Insight Blog

A Search Consultant's Perspective Of A Facilities Management Career

Written by: Jim Lord, Managing Director (As published in PRSM Magazine's May / June 2013 issue)

As an executive recruiter who specializes in the facilities management sector, I am often asked by clients to summarize market conditions and available talent pool. In addressing their questions, I frequently refer to the generational dynamics currently in the U.S., which are creating a shortage of mid-management level talent in all professions, including facilities management.

Sandwiched between 80 million Baby Boomers and 78 million Millennials, are only 46 million members of Generation X. This generation was the first to have computer science and software engineering as real, viable options for their college education. Therefore, those individuals with a technical bent were presented with a different career path instead of the standard civil, mechanical or electrical engineering. Additionally, due to perceived limited opportunities as the result of the de-industrialization of the U. S. and manufacturing jobs being shifted overseas, Generation Xers were pushed toward continuing their educations versus pursuing careers in the trades. As a result of all of these factors, fewer members of this smaller generation are in facilities management roles. Therefore, to find the quantity of talent necessary in the growing facilities management sector, it is necessary to pursue the Millennial generation.

As with every generation, Millennials have their own unique characteristics that include a heavy technological focus and familiarity with/reliance upon smart phones and tablet computers – traits that are very attractive in today’s facilities management industry. With advances in technology with BIM, Building Automation Systems, PLC controls, and CMMS programs, the hand-held computer is being implemented as a tool with great success. It is not abnormal to see maintenance technicians armed with smart devices to manage and track their work orders and progress. Additionally, among multiple site locations, tracking workforce deployment and efficiency is increasingly computerized and automated, including the ability to track actual locations of technicians via GPS technology.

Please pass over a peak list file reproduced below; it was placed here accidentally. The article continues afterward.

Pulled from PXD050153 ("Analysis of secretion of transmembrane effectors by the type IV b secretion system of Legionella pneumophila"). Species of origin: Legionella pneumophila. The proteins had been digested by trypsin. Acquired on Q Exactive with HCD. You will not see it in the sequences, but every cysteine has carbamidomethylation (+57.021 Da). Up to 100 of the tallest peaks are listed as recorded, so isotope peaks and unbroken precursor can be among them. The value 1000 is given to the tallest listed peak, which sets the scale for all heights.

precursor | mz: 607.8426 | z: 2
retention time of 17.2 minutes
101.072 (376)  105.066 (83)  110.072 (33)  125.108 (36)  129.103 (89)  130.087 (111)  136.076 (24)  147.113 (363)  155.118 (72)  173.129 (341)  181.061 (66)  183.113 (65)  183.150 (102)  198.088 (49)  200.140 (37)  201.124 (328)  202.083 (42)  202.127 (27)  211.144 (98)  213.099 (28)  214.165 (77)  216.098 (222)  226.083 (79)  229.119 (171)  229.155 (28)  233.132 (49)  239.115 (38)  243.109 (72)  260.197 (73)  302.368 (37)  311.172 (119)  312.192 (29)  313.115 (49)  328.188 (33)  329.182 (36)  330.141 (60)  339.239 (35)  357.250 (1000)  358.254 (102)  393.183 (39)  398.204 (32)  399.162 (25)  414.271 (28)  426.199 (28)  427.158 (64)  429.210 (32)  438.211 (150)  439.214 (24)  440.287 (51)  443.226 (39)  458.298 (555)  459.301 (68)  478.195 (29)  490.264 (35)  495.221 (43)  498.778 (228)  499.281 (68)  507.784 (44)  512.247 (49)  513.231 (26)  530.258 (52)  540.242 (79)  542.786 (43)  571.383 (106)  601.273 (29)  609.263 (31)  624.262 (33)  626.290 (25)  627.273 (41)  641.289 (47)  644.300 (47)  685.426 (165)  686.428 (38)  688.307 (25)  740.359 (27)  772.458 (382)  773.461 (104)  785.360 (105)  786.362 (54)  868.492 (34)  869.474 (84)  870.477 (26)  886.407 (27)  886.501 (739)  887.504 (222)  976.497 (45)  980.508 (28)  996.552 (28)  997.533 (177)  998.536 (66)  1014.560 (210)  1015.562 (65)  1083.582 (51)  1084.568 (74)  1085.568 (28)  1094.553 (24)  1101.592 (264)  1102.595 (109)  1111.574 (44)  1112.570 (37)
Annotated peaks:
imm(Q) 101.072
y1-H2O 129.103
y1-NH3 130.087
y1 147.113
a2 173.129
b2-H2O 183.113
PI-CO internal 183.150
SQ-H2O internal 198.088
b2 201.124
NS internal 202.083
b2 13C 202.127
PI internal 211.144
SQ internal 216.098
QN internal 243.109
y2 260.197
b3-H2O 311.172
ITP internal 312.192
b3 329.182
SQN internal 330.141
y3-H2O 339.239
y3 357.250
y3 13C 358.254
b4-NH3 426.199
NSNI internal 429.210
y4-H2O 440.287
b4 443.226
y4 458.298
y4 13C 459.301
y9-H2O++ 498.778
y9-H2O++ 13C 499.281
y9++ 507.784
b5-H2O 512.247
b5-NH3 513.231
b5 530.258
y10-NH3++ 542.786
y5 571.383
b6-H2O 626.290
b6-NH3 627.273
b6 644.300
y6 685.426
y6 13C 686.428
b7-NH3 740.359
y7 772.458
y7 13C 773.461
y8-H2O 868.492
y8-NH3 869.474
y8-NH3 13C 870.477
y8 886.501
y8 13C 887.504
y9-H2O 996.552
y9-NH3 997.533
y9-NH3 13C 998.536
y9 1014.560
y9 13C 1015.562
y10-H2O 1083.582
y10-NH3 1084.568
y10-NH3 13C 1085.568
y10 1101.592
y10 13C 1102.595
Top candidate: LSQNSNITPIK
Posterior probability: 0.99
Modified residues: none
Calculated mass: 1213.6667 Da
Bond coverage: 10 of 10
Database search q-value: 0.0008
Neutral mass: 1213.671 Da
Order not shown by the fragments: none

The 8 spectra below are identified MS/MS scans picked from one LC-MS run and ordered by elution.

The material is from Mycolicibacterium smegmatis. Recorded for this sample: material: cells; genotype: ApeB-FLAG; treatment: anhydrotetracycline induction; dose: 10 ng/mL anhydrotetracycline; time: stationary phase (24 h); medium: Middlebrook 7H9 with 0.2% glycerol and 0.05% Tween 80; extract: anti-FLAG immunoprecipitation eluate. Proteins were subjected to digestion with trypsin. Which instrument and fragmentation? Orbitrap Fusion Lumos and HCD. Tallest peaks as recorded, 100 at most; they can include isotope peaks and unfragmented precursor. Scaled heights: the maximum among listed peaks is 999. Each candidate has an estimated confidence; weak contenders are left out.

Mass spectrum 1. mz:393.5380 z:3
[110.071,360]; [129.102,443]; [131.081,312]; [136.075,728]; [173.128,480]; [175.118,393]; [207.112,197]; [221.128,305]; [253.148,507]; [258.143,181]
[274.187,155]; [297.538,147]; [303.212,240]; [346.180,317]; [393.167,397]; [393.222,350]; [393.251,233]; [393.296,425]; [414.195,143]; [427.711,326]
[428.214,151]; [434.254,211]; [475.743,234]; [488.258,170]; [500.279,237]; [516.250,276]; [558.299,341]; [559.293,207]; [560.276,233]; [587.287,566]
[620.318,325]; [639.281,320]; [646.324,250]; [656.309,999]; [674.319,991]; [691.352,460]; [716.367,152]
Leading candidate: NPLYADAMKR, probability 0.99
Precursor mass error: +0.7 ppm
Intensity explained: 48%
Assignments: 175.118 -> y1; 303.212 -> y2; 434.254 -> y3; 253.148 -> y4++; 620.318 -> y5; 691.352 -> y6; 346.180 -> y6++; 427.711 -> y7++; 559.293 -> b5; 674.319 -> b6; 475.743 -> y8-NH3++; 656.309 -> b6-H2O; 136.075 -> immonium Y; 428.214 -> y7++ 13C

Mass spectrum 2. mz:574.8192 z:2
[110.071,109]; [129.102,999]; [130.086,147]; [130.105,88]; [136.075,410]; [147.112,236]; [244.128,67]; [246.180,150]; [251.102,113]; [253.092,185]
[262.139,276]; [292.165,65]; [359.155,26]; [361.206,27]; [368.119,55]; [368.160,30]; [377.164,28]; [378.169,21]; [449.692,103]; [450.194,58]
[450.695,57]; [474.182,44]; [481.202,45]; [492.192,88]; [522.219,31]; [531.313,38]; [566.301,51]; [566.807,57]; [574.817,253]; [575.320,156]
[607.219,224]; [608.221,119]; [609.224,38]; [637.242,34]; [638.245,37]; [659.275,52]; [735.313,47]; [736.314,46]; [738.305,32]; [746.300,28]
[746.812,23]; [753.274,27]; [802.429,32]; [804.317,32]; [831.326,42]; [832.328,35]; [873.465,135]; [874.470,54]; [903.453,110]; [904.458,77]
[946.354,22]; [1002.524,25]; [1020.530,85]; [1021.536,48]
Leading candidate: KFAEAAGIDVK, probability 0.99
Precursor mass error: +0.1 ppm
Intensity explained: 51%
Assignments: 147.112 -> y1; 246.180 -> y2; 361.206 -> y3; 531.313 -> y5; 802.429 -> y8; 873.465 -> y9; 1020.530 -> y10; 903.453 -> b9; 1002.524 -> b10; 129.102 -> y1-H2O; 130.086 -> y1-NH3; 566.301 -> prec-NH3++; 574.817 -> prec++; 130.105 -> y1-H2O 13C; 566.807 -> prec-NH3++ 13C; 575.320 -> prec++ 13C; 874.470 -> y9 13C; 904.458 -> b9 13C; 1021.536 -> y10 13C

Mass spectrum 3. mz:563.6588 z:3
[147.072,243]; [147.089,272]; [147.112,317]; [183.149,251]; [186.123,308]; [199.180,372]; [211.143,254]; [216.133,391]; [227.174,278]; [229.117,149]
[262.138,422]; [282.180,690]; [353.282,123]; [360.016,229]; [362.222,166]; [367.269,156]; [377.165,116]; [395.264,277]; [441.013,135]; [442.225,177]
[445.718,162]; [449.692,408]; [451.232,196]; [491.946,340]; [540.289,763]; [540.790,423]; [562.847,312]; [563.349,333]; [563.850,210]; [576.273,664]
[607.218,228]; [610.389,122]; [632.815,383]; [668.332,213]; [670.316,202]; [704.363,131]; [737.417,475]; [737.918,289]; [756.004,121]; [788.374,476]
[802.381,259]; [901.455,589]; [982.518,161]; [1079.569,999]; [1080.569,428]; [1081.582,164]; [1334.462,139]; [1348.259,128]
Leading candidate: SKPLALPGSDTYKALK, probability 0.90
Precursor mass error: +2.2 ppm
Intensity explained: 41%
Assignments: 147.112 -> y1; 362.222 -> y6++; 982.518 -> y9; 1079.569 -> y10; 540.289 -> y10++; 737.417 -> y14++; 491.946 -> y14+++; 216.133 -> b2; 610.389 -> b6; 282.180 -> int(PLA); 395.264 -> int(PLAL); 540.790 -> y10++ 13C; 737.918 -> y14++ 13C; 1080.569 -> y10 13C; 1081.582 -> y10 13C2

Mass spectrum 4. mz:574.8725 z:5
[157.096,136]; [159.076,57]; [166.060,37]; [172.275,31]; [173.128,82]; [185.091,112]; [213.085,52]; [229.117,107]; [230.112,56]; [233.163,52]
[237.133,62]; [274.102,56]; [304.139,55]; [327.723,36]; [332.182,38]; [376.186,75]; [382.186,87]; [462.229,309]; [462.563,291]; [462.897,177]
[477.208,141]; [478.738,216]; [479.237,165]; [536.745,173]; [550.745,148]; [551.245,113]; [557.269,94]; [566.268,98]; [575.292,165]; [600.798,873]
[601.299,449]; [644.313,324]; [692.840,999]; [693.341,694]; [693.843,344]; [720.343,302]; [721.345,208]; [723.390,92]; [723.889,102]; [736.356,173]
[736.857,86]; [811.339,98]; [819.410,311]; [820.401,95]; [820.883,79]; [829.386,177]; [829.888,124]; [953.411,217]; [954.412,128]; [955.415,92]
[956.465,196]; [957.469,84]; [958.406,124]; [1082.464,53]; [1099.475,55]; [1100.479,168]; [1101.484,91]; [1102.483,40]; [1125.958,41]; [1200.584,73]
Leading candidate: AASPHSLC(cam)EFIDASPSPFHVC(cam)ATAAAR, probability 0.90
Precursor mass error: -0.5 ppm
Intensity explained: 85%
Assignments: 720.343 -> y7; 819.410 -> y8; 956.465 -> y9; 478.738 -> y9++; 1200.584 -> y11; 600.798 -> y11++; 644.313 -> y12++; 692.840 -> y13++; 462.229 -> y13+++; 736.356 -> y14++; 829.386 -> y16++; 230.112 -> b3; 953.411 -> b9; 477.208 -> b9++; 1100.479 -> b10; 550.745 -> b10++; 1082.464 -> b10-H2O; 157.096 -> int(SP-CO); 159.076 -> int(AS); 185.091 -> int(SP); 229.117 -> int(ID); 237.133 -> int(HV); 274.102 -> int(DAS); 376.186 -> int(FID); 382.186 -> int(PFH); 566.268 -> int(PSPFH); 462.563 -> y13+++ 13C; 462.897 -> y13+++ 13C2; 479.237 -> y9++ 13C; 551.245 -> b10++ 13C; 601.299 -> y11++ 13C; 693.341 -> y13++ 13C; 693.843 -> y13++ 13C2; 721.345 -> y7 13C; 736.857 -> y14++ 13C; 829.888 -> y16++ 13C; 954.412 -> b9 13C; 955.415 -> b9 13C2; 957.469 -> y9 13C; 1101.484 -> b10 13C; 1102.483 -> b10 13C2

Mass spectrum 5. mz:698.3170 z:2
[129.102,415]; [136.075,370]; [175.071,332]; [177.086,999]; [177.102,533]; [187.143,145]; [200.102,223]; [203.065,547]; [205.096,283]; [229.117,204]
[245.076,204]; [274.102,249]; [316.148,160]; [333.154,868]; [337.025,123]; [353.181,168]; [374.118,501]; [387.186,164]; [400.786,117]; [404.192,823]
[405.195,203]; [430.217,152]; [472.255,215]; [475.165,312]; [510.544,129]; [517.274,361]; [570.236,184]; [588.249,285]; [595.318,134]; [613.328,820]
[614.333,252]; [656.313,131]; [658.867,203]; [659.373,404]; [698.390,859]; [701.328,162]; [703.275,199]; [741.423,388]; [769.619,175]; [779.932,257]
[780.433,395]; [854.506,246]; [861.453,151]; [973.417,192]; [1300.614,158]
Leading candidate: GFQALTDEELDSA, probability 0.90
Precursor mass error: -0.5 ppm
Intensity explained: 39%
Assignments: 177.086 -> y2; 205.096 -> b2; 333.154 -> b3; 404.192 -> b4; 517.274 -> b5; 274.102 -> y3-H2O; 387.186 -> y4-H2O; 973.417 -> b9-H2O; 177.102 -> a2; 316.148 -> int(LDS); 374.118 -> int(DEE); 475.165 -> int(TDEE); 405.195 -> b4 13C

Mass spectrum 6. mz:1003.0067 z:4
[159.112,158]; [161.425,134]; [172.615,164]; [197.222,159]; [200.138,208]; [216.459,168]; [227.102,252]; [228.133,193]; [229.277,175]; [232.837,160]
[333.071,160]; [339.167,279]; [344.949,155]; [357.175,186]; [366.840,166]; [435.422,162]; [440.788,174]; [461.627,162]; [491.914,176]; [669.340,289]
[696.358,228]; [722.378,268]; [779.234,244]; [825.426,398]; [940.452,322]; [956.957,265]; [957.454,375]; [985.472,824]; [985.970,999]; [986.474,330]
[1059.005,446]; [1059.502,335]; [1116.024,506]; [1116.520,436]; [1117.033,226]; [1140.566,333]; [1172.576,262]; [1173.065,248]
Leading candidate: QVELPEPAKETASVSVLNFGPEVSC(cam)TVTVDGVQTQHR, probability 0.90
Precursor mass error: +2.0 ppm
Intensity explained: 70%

With facilities management evolving to have a strong technological component, more concerted efforts should be initiated to educate college students on facilities careers. In an environment where computer software and Fortune 500 companies are viewed as highly attractive to the top technical minds within colleges and universities, facilities management is often overlooked because it is lacking in the “sexy” factor. But, there are ways to overcome this such as appealing to Millennials’ interest in environmental issues. Educating them on the utilities and energy component of facilities management could capture their enthusiasm for these issues and their want of a higher purpose.

Additionally, there is a recession-proof component of facilities management careers primarily due to efficiency always being a primary objective of organizations. When economic times are good, companies grow and expand. For the technologically-oriented facilities professional, these circumstances are viewed as opportunities to increase efficiency without headcount. In contrast, when the economy slows down, efficiency in facilities operations comes to the forefront. This is because, after salaries, facilities and, more specifically, utilities, is the largest line item in most organizations’ budgets. Similarly, a progressive-minded facilities professional sees these circumstances as a time to evaluate and improve the efficiency of maintenance operations and utilities utilization.

Simply put, energy management capabilities are always in high demand to increase the bottom lines of organizations. The highly skilled facilities professional who understands this can return a multiple of their salary back to their organization in savings.

In summary, facilities management is an engaging and stable career track for those with the interest and strong technical capability. The industry just needs to put more effort forth in “getting the message out” to students and others who could be valuable additions to the field.

Jim Lord is a Managing Director with Helbling & Associates.

PRSM Magazine provides expert insights from today's thought leaders as well as best practices and interviews with retail facilities executives. Topics covered include: sustainability, disaster planning, asset management, procurement, global facilities, and store maintenance.